Flemish people are afraid to let their children hit the road alone

20/03/2018 – Only one out of three Flemish think that their children can independently hit the road safely. This fear is bigger outside than in the city.

Can children travel safely and independently in traffic within your municipality. One out of three Flemish says ‘yes’, but four out of ten answers resolutely ‘no’. This appeared from the ‘Municipality Monitor’, for which the Flemish government questions a representative number of residents of the 308 cities and municipalities in 2017. Remarkable: the concern is the biggest, not in crowded city centres, but in the more rural municipalities. When 39 percent of the respondents in the cities says that children can travel safely and independently, then only 32 percent of the respondents in rural municipalities say the same. Among others, in Knesselare, Meerhout, Zottegem and Boutersem less than one out of five inhabitants are reassured when their children hit the road alone.

“Over the past few years, cities have been investing heavily in bicycle infrastructure and the creation of zones 30, but in the more rural municipalities, you still find countless roads without any facilities for vulnerable road users”, says professor in road safety Tom Brijs (Hasselt University). “It is especially about the long roads that connect villages, where cars can drive 70 km/hour and cyclists need to share the road with them. In short: you cannot let your children use these roads to go to school without being worried.”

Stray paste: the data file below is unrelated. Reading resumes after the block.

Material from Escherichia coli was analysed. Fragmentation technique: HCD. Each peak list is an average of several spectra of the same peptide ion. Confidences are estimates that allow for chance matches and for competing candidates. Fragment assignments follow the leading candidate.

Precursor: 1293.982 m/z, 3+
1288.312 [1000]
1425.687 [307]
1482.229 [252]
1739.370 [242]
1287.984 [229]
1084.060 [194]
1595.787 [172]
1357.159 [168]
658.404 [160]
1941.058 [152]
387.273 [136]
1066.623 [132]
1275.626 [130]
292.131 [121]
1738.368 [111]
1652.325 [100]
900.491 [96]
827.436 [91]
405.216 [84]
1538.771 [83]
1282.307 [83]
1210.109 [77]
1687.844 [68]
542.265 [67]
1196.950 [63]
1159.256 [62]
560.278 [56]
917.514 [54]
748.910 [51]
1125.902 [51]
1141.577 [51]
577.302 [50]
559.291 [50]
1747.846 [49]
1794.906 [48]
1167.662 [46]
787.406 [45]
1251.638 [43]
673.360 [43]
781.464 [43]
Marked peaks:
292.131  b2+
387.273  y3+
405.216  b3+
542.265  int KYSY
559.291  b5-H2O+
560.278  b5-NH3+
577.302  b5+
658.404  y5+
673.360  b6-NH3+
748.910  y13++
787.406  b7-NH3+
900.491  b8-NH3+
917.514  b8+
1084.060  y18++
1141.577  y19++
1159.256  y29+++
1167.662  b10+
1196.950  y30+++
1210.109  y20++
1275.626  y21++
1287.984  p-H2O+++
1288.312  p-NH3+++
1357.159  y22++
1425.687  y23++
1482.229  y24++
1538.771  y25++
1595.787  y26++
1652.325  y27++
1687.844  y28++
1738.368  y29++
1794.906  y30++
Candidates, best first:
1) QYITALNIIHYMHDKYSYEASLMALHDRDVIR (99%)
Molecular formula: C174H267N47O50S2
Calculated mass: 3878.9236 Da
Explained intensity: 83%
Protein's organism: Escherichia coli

Brijs sees his statement confirmed in the establishing that the Coast, Northeast Limburg and several municipalities in the Antwerp Kempen distinguish themselves in a positive way. “They invested heavily in separate cycling paths.”

In 2014, the thirteen central cities were gauging if children could participate in traffic in a safe and independent way. Since then, anxiety has increased everywhere. The strongest increase can be found in Sint-Niklaas. When four years ago, 34 percent of the residents considered traffic to be unsafe for children, it was 45 percent last year. In Antwerp, it went from 36 percent to 41 percent. In Gent from 40 to 42 percent.

Less victims

The increase of an unsafe feeling is not in line with road safety. Because, there were 120 road casualties in Sint-Niklaas in 2000, and in 2016 there were only 36 – a low record. Furthermore, in Antwerp, the number of deaths and heavily injured has been declining for years, just like in other central cities. “Since 2014, the number of deaths among cyclists has decreased with 36 percent”, says Minister of Mobility Ben Weyts (N-VA). “Only that decline does not always translate into more willingness of parents to let their children go to school by bike.”

According to the children’s rights commissioner Bruno Vanobbergen, it is important to start from the experience of children and young people themselves when dealing with road safety. “To examine the school routes with them and to determine together how these routes can be made safer and more pleasant.”

De Standaard // article: Jef Poppelmonde